A variety of beers are lined-up on the bar at the Stone Brewing World Bistro…
With the craft brewing craze in Los Angeles and beyond expanding to the point where the term "beer sommelier" is part of the lexicon, newly converted hop-heads and longtime Joe Sixpacks can make a pilgrimage to a new exhibit in New York City to see just how deeply America's beer roots run.
Called "Beer Here," the exhibit opened last week at the New York Historical Society with its eye squarely trained on the recent explosion of gastropubs and beer gardens around the city, proving that the taste of malt, hops and yeast was a favorite in the city as far back as to Colonial times.
Examining the time when the term "Breukelen" meant more than a hip T-shirt design on a bearded guy selling artisanal pickles, the museum shows that the former New Amsterdam was at the forefront of the American beer scene with its hop-friendly climate and an influx of Dutch and German immigrants. Among the exhibits are packages of hops from the era, a beer order for George Washington's troops and foggy bottles excavated from lower Manhattan that point to the drink's popularity in the 18th and 19th centuries.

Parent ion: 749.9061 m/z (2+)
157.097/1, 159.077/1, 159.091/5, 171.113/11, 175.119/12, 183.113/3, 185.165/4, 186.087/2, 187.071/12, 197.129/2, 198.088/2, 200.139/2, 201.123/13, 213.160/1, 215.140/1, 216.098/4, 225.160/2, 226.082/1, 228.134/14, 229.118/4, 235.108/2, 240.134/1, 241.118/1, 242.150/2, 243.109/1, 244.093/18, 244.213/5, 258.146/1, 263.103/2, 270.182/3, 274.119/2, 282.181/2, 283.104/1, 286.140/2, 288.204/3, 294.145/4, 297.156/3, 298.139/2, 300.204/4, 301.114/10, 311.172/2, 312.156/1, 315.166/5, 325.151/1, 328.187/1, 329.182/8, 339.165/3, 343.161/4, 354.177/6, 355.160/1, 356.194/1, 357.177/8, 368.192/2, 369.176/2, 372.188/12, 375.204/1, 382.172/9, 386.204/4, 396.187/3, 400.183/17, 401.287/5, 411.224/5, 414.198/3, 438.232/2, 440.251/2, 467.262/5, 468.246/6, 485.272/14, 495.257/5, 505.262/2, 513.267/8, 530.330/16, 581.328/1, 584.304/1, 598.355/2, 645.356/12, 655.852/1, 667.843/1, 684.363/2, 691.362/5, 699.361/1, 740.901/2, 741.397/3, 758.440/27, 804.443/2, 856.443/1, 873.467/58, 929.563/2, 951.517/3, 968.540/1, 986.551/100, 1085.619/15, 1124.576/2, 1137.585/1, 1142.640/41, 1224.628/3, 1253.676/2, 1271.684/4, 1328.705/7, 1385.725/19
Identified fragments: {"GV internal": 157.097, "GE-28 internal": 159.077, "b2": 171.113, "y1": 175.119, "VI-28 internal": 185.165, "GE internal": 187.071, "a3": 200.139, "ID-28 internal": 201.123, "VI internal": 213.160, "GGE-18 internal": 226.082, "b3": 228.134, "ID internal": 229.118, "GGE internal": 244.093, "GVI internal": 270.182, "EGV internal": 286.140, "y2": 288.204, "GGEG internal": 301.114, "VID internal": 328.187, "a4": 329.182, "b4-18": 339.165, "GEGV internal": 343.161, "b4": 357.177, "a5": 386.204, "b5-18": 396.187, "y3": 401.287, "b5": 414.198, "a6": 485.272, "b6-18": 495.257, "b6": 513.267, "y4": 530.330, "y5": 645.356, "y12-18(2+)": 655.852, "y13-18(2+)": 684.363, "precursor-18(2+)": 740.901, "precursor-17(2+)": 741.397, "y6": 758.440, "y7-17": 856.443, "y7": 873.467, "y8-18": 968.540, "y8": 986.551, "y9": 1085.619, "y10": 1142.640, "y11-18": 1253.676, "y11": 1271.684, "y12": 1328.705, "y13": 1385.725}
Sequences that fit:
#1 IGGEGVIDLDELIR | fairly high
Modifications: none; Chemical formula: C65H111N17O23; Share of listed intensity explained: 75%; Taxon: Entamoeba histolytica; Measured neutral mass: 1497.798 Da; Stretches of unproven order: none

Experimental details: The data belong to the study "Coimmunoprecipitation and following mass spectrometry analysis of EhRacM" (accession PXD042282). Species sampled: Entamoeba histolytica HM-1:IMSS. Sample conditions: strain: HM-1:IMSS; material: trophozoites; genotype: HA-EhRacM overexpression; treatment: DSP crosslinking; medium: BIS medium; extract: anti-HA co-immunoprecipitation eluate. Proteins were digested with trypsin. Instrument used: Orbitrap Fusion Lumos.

While Dutch colonists contributed to establishing the city's strong beer tradition by sharing that of their own in an explosion of taverns around the city, simple health concerns also played a role.
"Clean water was a huge issue," museum curator Debra Schmidt Bach told the Associated Press. "And most of the sources that had been developed in the early 18th century were pretty polluted by the 1770s. So absolutely, beer was much cleaner."
Prohibition and horticulture issues resulted in the city's beer culture falling behind the West Coast, but the exhibit nods toward its long road back. Vintage advertisments pointing to beer reaching a new standing the 1950s and 60s, and a tasting room at the end of the exhibit offering beer from local brewers showcase how strong the craft is today. Smart move -- taking in so much history can work up a powerful thirst.
The exhibit runs until Sept. 2.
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